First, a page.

First generate Ubuntu pubic and private keys with the following command:

$ ssh-keygen -t rsa

Then use the default location and enter a password, or just press ENTER:

$ ssh-copy-id mike@

On your Mac, run the following command from the ~/.ssh directory to generate a key:

$ ssh-keygen -b 1024 -t rsa -f id_rsa -P ""

Copy and paste your Mac public key (for example, cat ~/.ssh/ into your ubuntu guest /home/user/.ssh/authorized_keys file.

Next, configure your Ubuntu guest for password-less ssh:

$ sudo nano /etc/ssh/sshd\_config

Make the following edits to UN-comment/configure:

PubkeyAuthentication yes

AuthorizedKeyFile %h/.ssh/authorized\_keys

PasswordAuthentication no

PermitRootLogin without-password


$ sudo service ssh restart or sudo /etc/init.d/ssh restart

Then, test it:

$ ssh mike@ubuntu (ubuntu = hostname) or or ...

Make sure it works, and then exit.

Because you will log in as root as password-less, you can take a shortcut and copy your user public and private keys, and authorized_keys over to /root/.ssh, for example:

$ sudo cp ~/.ssh/authorized_keys /root/.ssh/authorized_keys (you may have to mkdir /root/.ssh)
$ sudo cp ~/.ssh/id_rsa /root/.ssh/id_rsa
$ sudo cp ~/.ssh/ /root/.ssh/

You should now be able to ssh, root or user, to your guest ubuntu, without a password, from your user account on your Mac terminal:

Terminal 1:

ssh -p 2222 root@

Terminal 2:

ssh -p 2222 mike@

You should also be able to ssh from your user or root accounts on your Ubuntu host to your user and root accounts on your Ubuntu host:

$ ssh root@
$ sudo ssh root@

Installing Go

At the time of installation, make sure to install the latest version of Go that is supported by Kubernetes (or as close as possible).

Pick the version you want from and then curl (download) it to your local host:

  $ curl -O

Complete the following installation steps:

$ tar -xvf go1.13.9.linux-amd64.tar.gz
$ sudo mv go /usr/local
$ rm go1.13.9.linux-amd64.tar.gz

Configure environment variables for applicable users, for example, the currently logged in user (~):

$ sudo nano ~/.profile


$ sudo nano /root/.profile

Now you add the export path statement to those files by adding this line:

$ export PATH=$PATH:/usr/local/go/bin:/home/mike/go/bin

Note: /usr/local/go/bin is for running the go binaries that ship with go, and /home/username/go/bin is for running any go applications that you built with go.

Test the configuration:

$ go version

go version go1.13.9 linux/amd64

To run as sudo with your user profile edits, run the following command:

$ sudo su --

# source /home/mike/.profile

Although riskier, you can log in as root and change your sudo secure_path through visudo to add paths for go:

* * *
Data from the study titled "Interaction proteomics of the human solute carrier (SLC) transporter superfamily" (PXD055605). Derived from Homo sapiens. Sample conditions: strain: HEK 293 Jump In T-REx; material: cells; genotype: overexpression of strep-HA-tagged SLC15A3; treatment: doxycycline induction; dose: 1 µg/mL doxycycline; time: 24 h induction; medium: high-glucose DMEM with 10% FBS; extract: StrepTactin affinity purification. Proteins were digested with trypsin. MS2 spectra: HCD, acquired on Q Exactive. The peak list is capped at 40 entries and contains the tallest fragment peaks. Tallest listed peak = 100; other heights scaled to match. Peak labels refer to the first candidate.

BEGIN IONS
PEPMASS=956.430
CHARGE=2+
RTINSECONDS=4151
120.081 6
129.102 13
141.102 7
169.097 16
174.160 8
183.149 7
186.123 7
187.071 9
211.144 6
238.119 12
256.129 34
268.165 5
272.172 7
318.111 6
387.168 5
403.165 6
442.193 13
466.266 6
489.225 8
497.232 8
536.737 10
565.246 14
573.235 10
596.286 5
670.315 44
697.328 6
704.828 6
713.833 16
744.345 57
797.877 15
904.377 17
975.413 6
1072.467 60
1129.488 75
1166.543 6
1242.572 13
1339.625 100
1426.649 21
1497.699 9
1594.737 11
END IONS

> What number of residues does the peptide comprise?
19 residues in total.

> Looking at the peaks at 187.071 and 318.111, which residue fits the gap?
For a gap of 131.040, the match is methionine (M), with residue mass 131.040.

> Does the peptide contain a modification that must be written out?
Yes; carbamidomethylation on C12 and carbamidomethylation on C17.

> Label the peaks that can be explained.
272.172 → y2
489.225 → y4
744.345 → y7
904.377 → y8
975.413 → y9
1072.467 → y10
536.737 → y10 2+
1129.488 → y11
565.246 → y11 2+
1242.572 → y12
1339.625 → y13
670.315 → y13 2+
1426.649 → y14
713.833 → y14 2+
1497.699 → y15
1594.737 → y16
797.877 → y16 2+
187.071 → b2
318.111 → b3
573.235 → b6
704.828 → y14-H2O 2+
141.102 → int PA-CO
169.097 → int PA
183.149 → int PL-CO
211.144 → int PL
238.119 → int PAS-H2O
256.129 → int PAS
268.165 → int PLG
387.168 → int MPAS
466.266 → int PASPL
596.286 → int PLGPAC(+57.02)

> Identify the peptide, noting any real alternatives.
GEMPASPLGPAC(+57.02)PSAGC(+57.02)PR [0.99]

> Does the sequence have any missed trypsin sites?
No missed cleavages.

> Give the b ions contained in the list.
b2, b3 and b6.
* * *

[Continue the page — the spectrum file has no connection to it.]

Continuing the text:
# visudo

Edit the default sudo secure_path:


Test your sudo configuration:

$ sudo go version

go version go1.13.9 linux/amd64

Installing Docker and containerd

For more information, see Install Docker Engine on Ubuntu.

To install Docker, you first update your packages:

$ sudo apt-get update

Then remove any prior versions:

$ sudo apt-get remove docker docker-engine containerd runc

Install https transport support:

$ sudo apt-get install \
apt-transport-https \
ca-certificates \
curl \
gnupg-agent \

Add Docker’s GPG key:

$ curl -fsSL | sudo apt-key add -

Add Docker’s stable releases as an apt repository:

$ sudo add-apt-repository "deb [arch=amd64] $(lsb_release -cs) stable"

Install the latest stable versions of Docker and containerd:

$ sudo apt-get update

$ sudo apt-get install docker-ce docker-ce-cli

To pick a particular version of Docker, run the following command:

$ sudo apt-get install docker-ce=<VERSION_STRING> docker-ce-cli=<VERSION_STRING>

Test your Docker installation:

$ sudo docker run hello-world

Add yourself to the Docker group that runs as sudo, so you can run Docker without typing sudo:

$ sudo usermod -aG docker mike

Reboot your Ubuntu host:

$ sudo shutdown -r

Log back into your host with ssh after the host has finished rebooting, and test docker again, without sudo this time:

$ docker run hello-world

Installing build tools

Run the following command:

$ sudo apt-get install build-essential

Installing jq

Run the following command to install jq (a JSON processor):

$ sudo apt-get install jq

Installing python-pip and pyyaml

Run the following commands to install python-pip and pyyaml:

$ sudo apt-get install python-pip

$ sudo pip install pyyaml

GitHub and the Kubernetes project

First, let’s look at forking and then cloning your forks. Then there are several considerations for profiles and client configuration. Finally, you learn about the Git workflow for the Kubernetes project.


Create your development forks on GitHub for:

Cloning your forks

Normally, when cloning a source repository, you use the $GOPATH/src/ path or the ~/go/src/ path (representing the path to source in GitHub). The reason is for convenience when using go get type commands to pull down GitHub hosted packages.